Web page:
3. Your role will change many times. What you do for clients can evolve, and the job you have in your company shifts substantially over time. For clients, I might start out working on growth and end up working on brand, I might get involved with their product team and wind up helping them produce data. For more than one client, I end up leading an educational or media initiative. Through the initial collaboration, both parties start spotting opportunities to collaborate more deeply. As that happens, you end up handing off portions of what you do to other team members internally, and your place at the helm of your own company evolves.

I’ve changed titles so many times on one client team, it’s become a thing that I just periodically announce what to call me. I’ve been Director of Technology, of Education, of Marketing, of Messaging, Creative Director, and others. The last time they needed to confirm my title for a press release or something, I just said “Whatever seems to fit.” I’m involved in too many initials to count. At some point, the title and the sales pitch aren’t important, just the problems we solve and the value we deliver.

4. Laughter is essential. In traditional corporate environments, there can be pretty tight holds over the content of communications and even the conduct of meetings, which is one reason they’re so boring. It took a while to realize how much permission was really there to exhale, loosen the collar, and even cut up.

Some of my clients send me photos from Happy Hour, which I happily caption. We tell each other stories. Sometimes we confide hard things in each other. I think laughter is permission to be more fully expressed in a work relationship. If we can’t laugh, it’s just a job. I have one client who used to be in a glam-rock hair band in the 80s. He sends me pictures of his bass guitar and vintage photos of him with long hair. I fire back embarrassing shots of his period-correct twin, Vince Neil (of Mötley Crüe). Recently, I sent him a vid of me doing terrible things to a Waylon Jennings song.

5. Be the standard. “Do what you say when you say,” is something I say a lot. I value my word. My freedom is bound up in being able to give my word and mean it. It’s the badge of an independent, empowered individual. In Landmark Education, they say “be your word.” Our word is, in a way, who we are.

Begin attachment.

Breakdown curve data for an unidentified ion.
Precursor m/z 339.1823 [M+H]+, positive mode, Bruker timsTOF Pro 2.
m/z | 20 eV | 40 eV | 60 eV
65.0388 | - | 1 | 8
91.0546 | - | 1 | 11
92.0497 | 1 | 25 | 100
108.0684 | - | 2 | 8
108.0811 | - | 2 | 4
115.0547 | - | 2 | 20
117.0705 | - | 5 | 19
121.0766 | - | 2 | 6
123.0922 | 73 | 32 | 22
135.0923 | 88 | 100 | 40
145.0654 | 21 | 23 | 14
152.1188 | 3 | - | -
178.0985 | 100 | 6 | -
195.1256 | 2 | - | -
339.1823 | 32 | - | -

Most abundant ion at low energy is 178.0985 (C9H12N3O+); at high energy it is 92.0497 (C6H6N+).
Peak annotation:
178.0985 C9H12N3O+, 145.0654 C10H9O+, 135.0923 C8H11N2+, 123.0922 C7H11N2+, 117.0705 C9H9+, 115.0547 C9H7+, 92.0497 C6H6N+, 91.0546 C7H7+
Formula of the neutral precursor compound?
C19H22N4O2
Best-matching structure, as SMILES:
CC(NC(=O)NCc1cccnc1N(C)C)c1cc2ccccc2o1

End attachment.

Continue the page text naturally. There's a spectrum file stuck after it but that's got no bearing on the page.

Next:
When I first started out, I thought that was too high a standard to apply to people who work for me. I’d hire a designer, an ad manager, a writer, and deadlines would get missed, then updated deadlines. People would get busy, forget requirements, and turn in work that didn’t match what we agreed on. I gave multiple second chances. I offered remedial measures to help people grow into the standard. It’s not productive. Training is a solution if the requirements aren’t clear. You can build skills, and you can even build habits. But you can’t build integrity. Being your word is not an impossible standard only a few people can attain. It’s the baseline — so much so that I expect of it of clients, too. “Hold up your end,” says one of MadPipe’s video commercials.

You are a person of great influence. If you could inspire a movement that would bring the most amount of good to the most amount of people, what would that be?

I would do one of two things.

Option one: I’d try to make it so any kid in any country could go live, learn, and work for a couple of years in a country as different as possible from their own. You need about six months to get past culture shock, and then longer to really start learning. You need to eat the same food, go to the same doctors and dentists, buy from the same stores and vendors. You need to vet the hosts. Ultimately, if kids in Texas and Utah lived in East Asia, and kids in Kabul and Jalalabad lived in Philadelphia and Seattle, you would start to unravel, perhaps, the fundamental bigotries that arise from ignorance and fear. It’d be a ticket to immense personal growth and intellectual perspective for some of these kids, and it might just be resilient enough that what they learned couldn’t be squeezed back out of them by a homogenous environment that tends to demonize the ‘other’. It’s a fraught idea in practical terms, but practical ideas start with impractical dreams. The wheel came from a desire to get over the mountain.